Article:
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July 22, 2009

User Control Events in VB and C#

Filed under: C#,VB.NET,WinForms @ 3:58 pm

There are many things in VB.NET and C# that are very similar. So if you know that basic syntax of both languages, it is relatively easy to convert a few lines of code from one to the other.

Not so much with events. This is one area where it is easy to get tripped up when you have to convert code from one language to the other.

To demonstrate how to define events in VB vs C#, this example is a WinForms user control that raises a single custom event. It is a very simple user control that inherits from a TextBox. The point is not to demonstrate the proper way to create a user control, but rather just to focus on adding an event to the user control.

The event is a ValueChanged event. This event is raised when the associated TextBox TextChanged event occurs. While this might be less than useful, it provides a simple example of defining event in VB and C#.

One other note before diving into the code. The event in this post follows the suggested pattern of defining event parameters of type object and eventArgs (or a subclass thereof). If you are coming from earlier versions of VB or C, you may be used to creating events with other types of parameters.

For example, you could do this in VB:

Public Class SampleUserControl
  ‘ Declare an event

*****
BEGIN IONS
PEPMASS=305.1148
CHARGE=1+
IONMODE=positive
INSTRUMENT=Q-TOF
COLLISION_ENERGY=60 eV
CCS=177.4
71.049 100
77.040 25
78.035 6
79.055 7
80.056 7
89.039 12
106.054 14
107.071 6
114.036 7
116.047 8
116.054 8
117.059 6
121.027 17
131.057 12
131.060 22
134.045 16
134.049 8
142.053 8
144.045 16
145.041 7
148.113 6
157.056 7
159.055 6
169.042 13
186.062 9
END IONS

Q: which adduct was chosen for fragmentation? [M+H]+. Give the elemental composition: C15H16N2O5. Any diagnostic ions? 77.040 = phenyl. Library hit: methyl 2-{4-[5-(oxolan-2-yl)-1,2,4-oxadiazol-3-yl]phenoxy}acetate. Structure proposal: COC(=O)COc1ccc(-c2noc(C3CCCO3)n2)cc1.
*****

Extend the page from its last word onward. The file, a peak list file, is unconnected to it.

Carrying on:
Public Event ValueChanged(value as Integer)

  Private Sub SampleUserControl_TextChanged(ByVal sender As Object, _
              ByVal e As System.EventArgs) Handles Me.TextChanged

     ‘ Raise the event
     RaiseEvent ValueChanged(42)
  End Sub
End Class

While this makes the coding extremely easy (what you see above is all you need), it does not follow the pattern or best practices as defined by the “Framework Design Guidelines”.

So lets get to the real example. Since the code is so different, instead of showing a little at a time in both languages, this shows the VB code first. Then it goes through the same features using C#.

In VB:

Public Class SampleUserControl
  ‘ Declare an event
  Public Event ValueChanged(ByVal sender As Object, _
                  ByVal e As ValueChangedEventArgs)

  Private Sub SampleUserControl_TextChanged(ByVal sender As Object, _
                  ByVal e As System.EventArgs) Handles Me.TextChanged
        Dim tb As TextBox = DirectCast(sender, TextBox)
        Dim value As Integer = 0
        If IsNumeric(tb.Text) Then
                value = CType(tb.Text, Integer)
        End If
       ‘ Raise the event
        RaiseEvent ValueChanged(sender, _
                  New ValueChangedEventArgs(value))
  End Sub
End Class

This class is a user control that inherits from a TextBox. In VB, by convention the inherits statement is in the associated designer file (SampleUserControl.Designer.vb):

<Global.Microsoft.VisualBasic.CompilerServices.DesignerGenerated()> _
Partial Class SampleUserControl
    Inherits TextBox
    …

End Class

The code in the class first declares the event. Notice that it uses the standard sender and e parameters. It then raises the event when the associated TextBox text is changed. If the TextBox Text property value is numeric, it passes the value as part of the event arguments; otherwise, it passes 0.

Since the ValueChanged event required additional data associated with it, it did not use the standard EventArgs class. Rather, it defined its own ValueChangedEventArgs class:

Public Class ValueChangedEventArgs
    Inherits EventArgs

    Private _NewValue As Integer